Many visits were arranged for us. One was to the British Adviser’s residence for tea. When we arrived, the host ushered us into a room. We, the Scouts, suddenly came to a stop; not because we were taken in by the splendour of the room, but more so by what seemed like a huge monster slowly lifting itself from the floor! We had read and seen pictures of Great Danes, but this one was ridiculous! It was more a pony than a dog – it was huge!! Although it was quite tame and friendly, we were never quite comfortable in its presence.
Another was a trip to Pasir Mas at the invitation of the District Officer. The lunch was more a feast! But what was more memorable was the journey to and fro – by launch along the Kelantan River. It was the dry season and the water was low, so low that the launch had to wend its way from bank to bank. At one point, the launch ran into a sand bank and got stuck. Some deck-hands jumped into the river and the water hardly reached their waists. They managed, after much straining on our part, to push the launch free. Fortunately, none of us got sea sick!
Then came the trip to Trengganu and what a trip! We went by bus – ah, but it was not like the buses of today with air conditioning and cushioned seats equipped with head rests. Our bus was open-sided with wooden benches facing outwards on both sides. As the bus moved off, the Kelantan Scouts told us to count the number of wooden bridges we were going to cross on our way to Kuala Trengganu. So we took their advice...! Outside Kota Bahru we turned into a laterite road and almost immediately we heard a rumble as the bus bucked across a wooden bridge. We started counting - "One!" Most of us stopped when we reached "100". Later we learnt that there were over 120 wooden bridges over a distance of just one hundred odd miles! The bridges were over gullies created by the monsoon rains. When we reached Kuala Trengganu, how we ached! But we could not help laughing at one another. Why? All of us were red-headed! All our well-groomed and well-greased heads were coated with red laterite dust!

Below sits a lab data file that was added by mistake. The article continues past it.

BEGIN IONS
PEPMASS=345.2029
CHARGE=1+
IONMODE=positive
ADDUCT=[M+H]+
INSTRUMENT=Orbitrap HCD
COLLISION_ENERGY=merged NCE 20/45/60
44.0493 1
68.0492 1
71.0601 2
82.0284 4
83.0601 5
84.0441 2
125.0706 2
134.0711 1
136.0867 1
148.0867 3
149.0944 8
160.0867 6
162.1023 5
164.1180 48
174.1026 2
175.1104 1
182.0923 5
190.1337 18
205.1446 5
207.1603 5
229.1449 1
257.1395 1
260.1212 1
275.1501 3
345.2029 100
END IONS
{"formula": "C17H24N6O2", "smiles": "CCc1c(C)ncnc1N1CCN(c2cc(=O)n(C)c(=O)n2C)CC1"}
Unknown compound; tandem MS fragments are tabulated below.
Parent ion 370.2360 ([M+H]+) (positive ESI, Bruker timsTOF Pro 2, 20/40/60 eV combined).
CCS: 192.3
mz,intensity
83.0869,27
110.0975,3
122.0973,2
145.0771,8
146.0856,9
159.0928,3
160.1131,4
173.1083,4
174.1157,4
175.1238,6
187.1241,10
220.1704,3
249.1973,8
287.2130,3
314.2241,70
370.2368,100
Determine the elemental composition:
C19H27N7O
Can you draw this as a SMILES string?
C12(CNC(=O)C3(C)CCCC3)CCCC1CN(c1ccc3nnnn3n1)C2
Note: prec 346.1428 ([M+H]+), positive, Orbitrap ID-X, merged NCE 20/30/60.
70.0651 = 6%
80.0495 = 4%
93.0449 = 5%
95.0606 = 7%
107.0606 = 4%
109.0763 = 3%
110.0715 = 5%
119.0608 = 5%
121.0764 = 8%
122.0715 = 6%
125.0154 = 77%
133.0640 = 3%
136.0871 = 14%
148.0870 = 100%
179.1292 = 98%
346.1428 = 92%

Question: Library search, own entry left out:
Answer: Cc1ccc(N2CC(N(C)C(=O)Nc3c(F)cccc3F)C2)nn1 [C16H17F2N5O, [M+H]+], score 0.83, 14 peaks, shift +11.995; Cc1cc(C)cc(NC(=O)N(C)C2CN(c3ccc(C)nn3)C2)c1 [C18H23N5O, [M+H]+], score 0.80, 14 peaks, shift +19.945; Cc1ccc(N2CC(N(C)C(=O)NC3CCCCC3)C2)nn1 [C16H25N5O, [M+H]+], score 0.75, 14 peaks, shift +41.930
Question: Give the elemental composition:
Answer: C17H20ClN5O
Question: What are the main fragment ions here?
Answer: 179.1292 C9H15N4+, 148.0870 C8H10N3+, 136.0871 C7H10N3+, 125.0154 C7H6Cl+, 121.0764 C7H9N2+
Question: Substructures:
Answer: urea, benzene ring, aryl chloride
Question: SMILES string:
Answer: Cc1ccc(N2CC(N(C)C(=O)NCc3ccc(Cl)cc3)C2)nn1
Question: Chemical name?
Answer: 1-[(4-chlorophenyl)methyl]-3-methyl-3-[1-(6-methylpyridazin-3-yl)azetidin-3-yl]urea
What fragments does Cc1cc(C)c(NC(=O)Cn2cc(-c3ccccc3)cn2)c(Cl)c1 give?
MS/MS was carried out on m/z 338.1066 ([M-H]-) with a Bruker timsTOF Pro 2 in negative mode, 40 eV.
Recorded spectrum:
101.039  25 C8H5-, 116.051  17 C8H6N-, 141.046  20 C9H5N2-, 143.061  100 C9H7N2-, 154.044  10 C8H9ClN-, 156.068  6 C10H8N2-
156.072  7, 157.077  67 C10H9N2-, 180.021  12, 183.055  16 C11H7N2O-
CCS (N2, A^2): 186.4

We were well taken care of by some Trengganu Scouts. We camped by the sea. The following day, the tide was low and the sea was more than one hundred yards out. Most of us in our trunks walked out to the sea and soon we were in water up to our waists. But before we could get our navels wet, we heard shouts from the shore. We looked back, and to our surprise (or was it horror?), we found the sea was already half-way between us and the shore and was running in fast. Those at the shore were shouting and waving frantically. We immediately made for the shore and found ourselves struggling hard through the water. At several points, the sea bed dipped suddenly, caused by the under currents. One was rather bad. Luckily we had joined hands helping one another along. Those who had crossed this point pulled the rest across. Majid, who was at the end of the line, was nearly swept away! With this experience - I do not know about the others - but I never ventured in to the South China Sea again even though I went back to the East Coast several times subsequently.
However, for me, personally, the highlight of the tour was the reunion with my second sister and her family whom I had not seen for years! My brother-in-law was a Chinese school teacher and the last I heard of the family was that he was teaching somewhere in Kelantan. One day, I learnt that one of our Kelantan host Scouters was an officer in the Education Department. I casually mentioned my brother-in-law to him. The next morning I received a message for me to call at the Education Department. There was my brother-in-law! He took me home to meet my sister and various nephews and nieces some of whom I had not seen before!
In those days in West Malaya, when we entertained, the main dish would be chicken. But in Kelantan, chicken was a daily fare. For non-Muslims, the main dish was pork (secretly procured!). That night, at my sister’s place, I had pork for the first time in days! It was, indeed, a feast not only for me but for the whole family as well!!!